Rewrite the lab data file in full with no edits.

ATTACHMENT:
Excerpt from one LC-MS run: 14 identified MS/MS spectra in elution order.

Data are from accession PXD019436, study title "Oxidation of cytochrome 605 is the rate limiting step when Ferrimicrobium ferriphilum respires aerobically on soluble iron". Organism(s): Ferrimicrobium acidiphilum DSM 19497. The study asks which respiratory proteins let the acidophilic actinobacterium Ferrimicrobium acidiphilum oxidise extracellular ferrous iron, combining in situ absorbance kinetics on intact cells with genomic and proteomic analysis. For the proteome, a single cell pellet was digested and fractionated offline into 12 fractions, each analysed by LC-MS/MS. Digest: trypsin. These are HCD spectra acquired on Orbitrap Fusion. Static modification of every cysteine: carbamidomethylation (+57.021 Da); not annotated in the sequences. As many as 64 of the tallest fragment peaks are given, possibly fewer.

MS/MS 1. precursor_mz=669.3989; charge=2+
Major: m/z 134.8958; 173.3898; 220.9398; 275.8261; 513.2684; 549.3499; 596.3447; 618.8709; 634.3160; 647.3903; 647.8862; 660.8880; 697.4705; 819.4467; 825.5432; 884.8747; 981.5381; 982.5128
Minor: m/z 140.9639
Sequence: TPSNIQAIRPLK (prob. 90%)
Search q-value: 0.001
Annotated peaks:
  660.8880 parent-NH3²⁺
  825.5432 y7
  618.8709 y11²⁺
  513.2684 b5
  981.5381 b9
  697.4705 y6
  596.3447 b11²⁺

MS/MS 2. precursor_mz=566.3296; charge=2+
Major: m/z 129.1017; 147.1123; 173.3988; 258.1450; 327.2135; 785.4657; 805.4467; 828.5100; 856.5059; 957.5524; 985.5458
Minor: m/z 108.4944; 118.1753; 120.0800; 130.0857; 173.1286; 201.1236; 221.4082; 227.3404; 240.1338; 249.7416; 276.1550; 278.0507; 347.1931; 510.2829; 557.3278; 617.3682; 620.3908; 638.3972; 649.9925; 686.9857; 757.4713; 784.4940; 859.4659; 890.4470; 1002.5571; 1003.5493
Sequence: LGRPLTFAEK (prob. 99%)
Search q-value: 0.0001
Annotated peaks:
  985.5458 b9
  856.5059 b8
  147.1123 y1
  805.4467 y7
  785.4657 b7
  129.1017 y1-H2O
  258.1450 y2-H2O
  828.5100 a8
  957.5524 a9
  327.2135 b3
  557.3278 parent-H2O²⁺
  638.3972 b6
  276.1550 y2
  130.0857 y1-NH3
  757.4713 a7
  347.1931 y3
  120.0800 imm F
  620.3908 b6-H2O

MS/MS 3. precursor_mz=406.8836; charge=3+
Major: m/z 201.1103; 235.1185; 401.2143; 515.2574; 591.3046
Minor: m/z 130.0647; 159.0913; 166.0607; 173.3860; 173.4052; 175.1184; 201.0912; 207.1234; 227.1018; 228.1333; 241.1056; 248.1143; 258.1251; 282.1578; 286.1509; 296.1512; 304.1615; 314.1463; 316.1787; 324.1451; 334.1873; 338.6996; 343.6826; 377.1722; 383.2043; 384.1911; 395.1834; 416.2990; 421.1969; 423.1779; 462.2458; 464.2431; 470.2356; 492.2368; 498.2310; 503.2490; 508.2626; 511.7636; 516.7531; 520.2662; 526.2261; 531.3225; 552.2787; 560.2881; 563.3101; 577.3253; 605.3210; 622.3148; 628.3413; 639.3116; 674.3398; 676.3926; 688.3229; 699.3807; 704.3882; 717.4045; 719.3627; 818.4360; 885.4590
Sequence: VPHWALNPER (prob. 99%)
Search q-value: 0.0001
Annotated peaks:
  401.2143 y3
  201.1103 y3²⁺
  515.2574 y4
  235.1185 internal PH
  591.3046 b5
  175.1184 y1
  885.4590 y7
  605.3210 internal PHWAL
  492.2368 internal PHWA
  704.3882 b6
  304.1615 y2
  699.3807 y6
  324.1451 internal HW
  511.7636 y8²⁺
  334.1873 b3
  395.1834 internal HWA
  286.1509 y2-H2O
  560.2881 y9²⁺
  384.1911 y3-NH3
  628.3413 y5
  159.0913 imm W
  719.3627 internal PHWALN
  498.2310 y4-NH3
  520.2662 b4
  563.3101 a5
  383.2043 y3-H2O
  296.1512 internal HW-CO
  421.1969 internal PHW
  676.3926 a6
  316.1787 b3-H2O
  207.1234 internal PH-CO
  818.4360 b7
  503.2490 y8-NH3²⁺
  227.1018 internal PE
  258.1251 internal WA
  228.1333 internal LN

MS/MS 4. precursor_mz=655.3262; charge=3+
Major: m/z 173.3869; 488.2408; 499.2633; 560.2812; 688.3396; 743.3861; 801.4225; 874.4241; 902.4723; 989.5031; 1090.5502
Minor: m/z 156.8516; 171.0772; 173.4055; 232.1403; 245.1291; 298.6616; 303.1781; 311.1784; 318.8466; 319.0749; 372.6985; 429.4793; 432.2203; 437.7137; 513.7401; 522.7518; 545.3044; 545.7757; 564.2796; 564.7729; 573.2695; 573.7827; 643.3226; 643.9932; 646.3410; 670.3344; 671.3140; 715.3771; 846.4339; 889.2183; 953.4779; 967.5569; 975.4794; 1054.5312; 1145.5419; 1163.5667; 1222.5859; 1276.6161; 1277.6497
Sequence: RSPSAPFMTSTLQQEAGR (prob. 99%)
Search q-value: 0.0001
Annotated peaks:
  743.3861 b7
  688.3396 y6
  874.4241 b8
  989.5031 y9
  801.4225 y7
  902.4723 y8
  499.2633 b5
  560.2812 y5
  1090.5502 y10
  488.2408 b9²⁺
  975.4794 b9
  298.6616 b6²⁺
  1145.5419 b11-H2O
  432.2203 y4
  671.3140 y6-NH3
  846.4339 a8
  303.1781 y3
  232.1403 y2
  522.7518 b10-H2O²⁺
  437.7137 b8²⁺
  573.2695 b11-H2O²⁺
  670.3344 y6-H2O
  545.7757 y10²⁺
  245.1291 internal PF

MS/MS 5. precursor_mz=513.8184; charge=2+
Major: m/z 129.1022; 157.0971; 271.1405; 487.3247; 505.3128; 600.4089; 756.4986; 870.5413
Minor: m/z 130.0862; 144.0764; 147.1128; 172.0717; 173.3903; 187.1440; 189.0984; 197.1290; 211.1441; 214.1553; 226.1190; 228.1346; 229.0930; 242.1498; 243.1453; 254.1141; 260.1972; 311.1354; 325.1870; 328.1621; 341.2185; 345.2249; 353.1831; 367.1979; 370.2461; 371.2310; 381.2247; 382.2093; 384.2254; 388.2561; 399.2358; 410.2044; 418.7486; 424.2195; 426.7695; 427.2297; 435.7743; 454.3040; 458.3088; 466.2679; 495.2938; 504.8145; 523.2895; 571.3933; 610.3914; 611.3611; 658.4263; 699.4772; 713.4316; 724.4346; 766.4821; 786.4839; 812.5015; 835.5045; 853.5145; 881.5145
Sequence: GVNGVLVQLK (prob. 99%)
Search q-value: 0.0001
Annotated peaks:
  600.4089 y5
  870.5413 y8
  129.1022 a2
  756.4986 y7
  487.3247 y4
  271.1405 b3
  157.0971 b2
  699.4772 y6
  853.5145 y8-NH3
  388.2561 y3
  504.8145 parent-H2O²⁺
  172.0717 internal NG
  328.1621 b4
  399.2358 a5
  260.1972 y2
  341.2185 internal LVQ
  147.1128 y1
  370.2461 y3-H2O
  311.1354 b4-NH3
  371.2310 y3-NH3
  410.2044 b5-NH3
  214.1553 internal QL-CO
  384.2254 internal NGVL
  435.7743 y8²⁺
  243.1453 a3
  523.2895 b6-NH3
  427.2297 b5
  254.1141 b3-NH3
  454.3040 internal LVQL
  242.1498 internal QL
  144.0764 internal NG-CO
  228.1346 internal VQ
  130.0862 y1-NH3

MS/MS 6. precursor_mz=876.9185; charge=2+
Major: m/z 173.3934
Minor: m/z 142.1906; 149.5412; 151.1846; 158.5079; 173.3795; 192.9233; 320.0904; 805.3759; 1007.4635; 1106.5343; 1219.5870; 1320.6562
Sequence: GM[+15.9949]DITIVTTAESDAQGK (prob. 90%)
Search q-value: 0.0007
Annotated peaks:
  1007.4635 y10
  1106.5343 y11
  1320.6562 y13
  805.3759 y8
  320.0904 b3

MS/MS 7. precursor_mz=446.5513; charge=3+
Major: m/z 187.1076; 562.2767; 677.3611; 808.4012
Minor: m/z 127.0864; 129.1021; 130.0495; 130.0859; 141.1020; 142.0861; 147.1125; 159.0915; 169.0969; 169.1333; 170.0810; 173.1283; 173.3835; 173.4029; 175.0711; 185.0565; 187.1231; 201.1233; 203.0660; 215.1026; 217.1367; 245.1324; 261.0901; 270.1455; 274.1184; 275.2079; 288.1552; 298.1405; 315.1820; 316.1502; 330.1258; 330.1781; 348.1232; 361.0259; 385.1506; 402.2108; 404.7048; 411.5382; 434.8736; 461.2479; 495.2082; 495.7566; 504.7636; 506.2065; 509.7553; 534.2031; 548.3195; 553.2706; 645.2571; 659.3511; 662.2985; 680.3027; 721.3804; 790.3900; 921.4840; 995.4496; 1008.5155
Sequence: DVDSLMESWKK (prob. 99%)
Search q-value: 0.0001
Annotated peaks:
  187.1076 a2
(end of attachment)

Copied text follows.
Excerpt from one LC-MS run: 14 identified MS/MS spectra in elution order.

Data are from accession PXD019436, study title "Oxidation of cytochrome 605 is the rate limiting step when Ferrimicrobium ferriphilum respires aerobically on soluble iron". Organism(s): Ferrimicrobium acidiphilum DSM 19497. The study asks which respiratory proteins let the acidophilic actinobacterium Ferrimicrobium acidiphilum oxidise extracellular ferrous iron, combining in situ absorbance kinetics on intact cells with genomic and proteomic analysis. For the proteome, a single cell pellet was digested and fractionated offline into 12 fractions, each analysed by LC-MS/MS. Digest: trypsin. These are HCD spectra acquired on Orbitrap Fusion. Static modification of every cysteine: carbamidomethylation (+57.021 Da); not annotated in the sequences. As many as 64 of the tallest fragment peaks are given, possibly fewer.

MS/MS 1. precursor_mz=669.3989; charge=2+
Major: m/z 134.8958; 173.3898; 220.9398; 275.8261; 513.2684; 549.3499; 596.3447; 618.8709; 634.3160; 647.3903; 647.8862; 660.8880; 697.4705; 819.4467; 825.5432; 884.8747; 981.5381; 982.5128
Minor: m/z 140.9639
Sequence: TPSNIQAIRPLK (prob. 90%)
Search q-value: 0.001
Annotated peaks:
  660.8880 parent-NH3²⁺
  825.5432 y7
  618.8709 y11²⁺
  513.2684 b5
  981.5381 b9
  697.4705 y6
  596.3447 b11²⁺

MS/MS 2. precursor_mz=566.3296; charge=2+
Major: m/z 129.1017; 147.1123; 173.3988; 258.1450; 327.2135; 785.4657; 805.4467; 828.5100; 856.5059; 957.5524; 985.5458
Minor: m/z 108.4944; 118.1753; 120.0800; 130.0857; 173.1286; 201.1236; 221.4082; 227.3404; 240.1338; 249.7416; 276.1550; 278.0507; 347.1931; 510.2829; 557.3278; 617.3682; 620.3908; 638.3972; 649.9925; 686.9857; 757.4713; 784.4940; 859.4659; 890.4470; 1002.5571; 1003.5493
Sequence: LGRPLTFAEK (prob. 99%)
Search q-value: 0.0001
Annotated peaks:
  985.5458 b9
  856.5059 b8
  147.1123 y1
  805.4467 y7
  785.4657 b7
  129.1017 y1-H2O
  258.1450 y2-H2O
  828.5100 a8
  957.5524 a9
  327.2135 b3
  557.3278 parent-H2O²⁺
  638.3972 b6
  276.1550 y2
  130.0857 y1-NH3
  757.4713 a7
  347.1931 y3
  120.0800 imm F
  620.3908 b6-H2O

MS/MS 3. precursor_mz=406.8836; charge=3+
Major: m/z 201.1103; 235.1185; 401.2143; 515.2574; 591.3046
Minor: m/z 130.0647; 159.0913; 166.0607; 173.3860; 173.4052; 175.1184; 201.0912; 207.1234; 227.1018; 228.1333; 241.1056; 248.1143; 258.1251; 282.1578; 286.1509; 296.1512; 304.1615; 314.1463; 316.1787; 324.1451; 334.1873; 338.6996; 343.6826; 377.1722; 383.2043; 384.1911; 395.1834; 416.2990; 421.1969; 423.1779; 462.2458; 464.2431; 470.2356; 492.2368; 498.2310; 503.2490; 508.2626; 511.7636; 516.7531; 520.2662; 526.2261; 531.3225; 552.2787; 560.2881; 563.3101; 577.3253; 605.3210; 622.3148; 628.3413; 639.3116; 674.3398; 676.3926; 688.3229; 699.3807; 704.3882; 717.4045; 719.3627; 818.4360; 885.4590
Sequence: VPHWALNPER (prob. 99%)
Search q-value: 0.0001
Annotated peaks:
  401.2143 y3
  201.1103 y3²⁺
  515.2574 y4
  235.1185 internal PH
  591.3046 b5
  175.1184 y1
  885.4590 y7
  605.3210 internal PHWAL
  492.2368 internal PHWA
  704.3882 b6
  304.1615 y2
  699.3807 y6
  324.1451 internal HW
  511.7636 y8²⁺
  334.1873 b3
  395.1834 internal HWA
  286.1509 y2-H2O
  560.2881 y9²⁺
  384.1911 y3-NH3
  628.3413 y5
  159.0913 imm W
  719.3627 internal PHWALN
  498.2310 y4-NH3
  520.2662 b4
  563.3101 a5
  383.2043 y3-H2O
  296.1512 internal HW-CO
  421.1969 internal PHW
  676.3926 a6
  316.1787 b3-H2O
  207.1234 internal PH-CO
  818.4360 b7
  503.2490 y8-NH3²⁺
  227.1018 internal PE
  258.1251 internal WA
  228.1333 internal LN

MS/MS 4. precursor_mz=655.3262; charge=3+
Major: m/z 173.3869; 488.2408; 499.2633; 560.2812; 688.3396; 743.3861; 801.4225; 874.4241; 902.4723; 989.5031; 1090.5502
Minor: m/z 156.8516; 171.0772; 173.4055; 232.1403; 245.1291; 298.6616; 303.1781; 311.1784; 318.8466; 319.0749; 372.6985; 429.4793; 432.2203; 437.7137; 513.7401; 522.7518; 545.3044; 545.7757; 564.2796; 564.7729; 573.2695; 573.7827; 643.3226; 643.9932; 646.3410; 670.3344; 671.3140; 715.3771; 846.4339; 889.2183; 953.4779; 967.5569; 975.4794; 1054.5312; 1145.5419; 1163.5667; 1222.5859; 1276.6161; 1277.6497
Sequence: RSPSAPFMTSTLQQEAGR (prob. 99%)
Search q-value: 0.0001
Annotated peaks:
  743.3861 b7
  688.3396 y6
  874.4241 b8
  989.5031 y9
  801.4225 y7
  902.4723 y8
  499.2633 b5
  560.2812 y5
  1090.5502 y10
  488.2408 b9²⁺
  975.4794 b9
  298.6616 b6²⁺
  1145.5419 b11-H2O
  432.2203 y4
  671.3140 y6-NH3
  846.4339 a8
  303.1781 y3
  232.1403 y2
  522.7518 b10-H2O²⁺
  437.7137 b8²⁺
  573.2695 b11-H2O²⁺
  670.3344 y6-H2O
  545.7757 y10²⁺
  245.1291 internal PF

MS/MS 5. precursor_mz=513.8184; charge=2+
Major: m/z 129.1022; 157.0971; 271.1405; 487.3247; 505.3128; 600.4089; 756.4986; 870.5413
Minor: m/z 130.0862; 144.0764; 147.1128; 172.0717; 173.3903; 187.1440; 189.0984; 197.1290; 211.1441; 214.1553; 226.1190; 228.1346; 229.0930; 242.1498; 243.1453; 254.1141; 260.1972; 311.1354; 325.1870; 328.1621; 341.2185; 345.2249; 353.1831; 367.1979; 370.2461; 371.2310; 381.2247; 382.2093; 384.2254; 388.2561; 399.2358; 410.2044; 418.7486; 424.2195; 426.7695; 427.2297; 435.7743; 454.3040; 458.3088; 466.2679; 495.2938; 504.8145; 523.2895; 571.3933; 610.3914; 611.3611; 658.4263; 699.4772; 713.4316; 724.4346; 766.4821; 786.4839; 812.5015; 835.5045; 853.5145; 881.5145
Sequence: GVNGVLVQLK (prob. 99%)
Search q-value: 0.0001
Annotated peaks:
  600.4089 y5
  870.5413 y8
  129.1022 a2
  756.4986 y7
  487.3247 y4
  271.1405 b3
  157.0971 b2
  699.4772 y6
  853.5145 y8-NH3
  388.2561 y3
  504.8145 parent-H2O²⁺
  172.0717 internal NG
  328.1621 b4
  399.2358 a5
  260.1972 y2
  341.2185 internal LVQ
  147.1128 y1
  370.2461 y3-H2O
  311.1354 b4-NH3
  371.2310 y3-NH3
  410.2044 b5-NH3
  214.1553 internal QL-CO
  384.2254 internal NGVL
  435.7743 y8²⁺
  243.1453 a3
  523.2895 b6-NH3
  427.2297 b5
  254.1141 b3-NH3
  454.3040 internal LVQL
  242.1498 internal QL
  144.0764 internal NG-CO
  228.1346 internal VQ
  130.0862 y1-NH3

MS/MS 6. precursor_mz=876.9185; charge=2+
Major: m/z 173.3934
Minor: m/z 142.1906; 149.5412; 151.1846; 158.5079; 173.3795; 192.9233; 320.0904; 805.3759; 1007.4635; 1106.5343; 1219.5870; 1320.6562
Sequence: GM[+15.9949]DITIVTTAESDAQGK (prob. 90%)
Search q-value: 0.0007
Annotated peaks:
  1007.4635 y10
  1106.5343 y11
  1320.6562 y13
  805.3759 y8
  320.0904 b3

MS/MS 7. precursor_mz=446.5513; charge=3+
Major: m/z 187.1076; 562.2767; 677.3611; 808.4012
Minor: m/z 127.0864; 129.1021; 130.0495; 130.0859; 141.1020; 142.0861; 147.1125; 159.0915; 169.0969; 169.1333; 170.0810; 173.1283; 173.3835; 173.4029; 175.0711; 185.0565; 187.1231; 201.1233; 203.0660; 215.1026; 217.1367; 245.1324; 261.0901; 270.1455; 274.1184; 275.2079; 288.1552; 298.1405; 315.1820; 316.1502; 330.1258; 330.1781; 348.1232; 361.0259; 385.1506; 402.2108; 404.7048; 411.5382; 434.8736; 461.2479; 495.2082; 495.7566; 504.7636; 506.2065; 509.7553; 534.2031; 548.3195; 553.2706; 645.2571; 659.3511; 662.2985; 680.3027; 721.3804; 790.3900; 921.4840; 995.4496; 1008.5155
Sequence: DVDSLMESWKK (prob. 99%)
Search q-value: 0.0001
Annotated peaks:
  187.1076 a2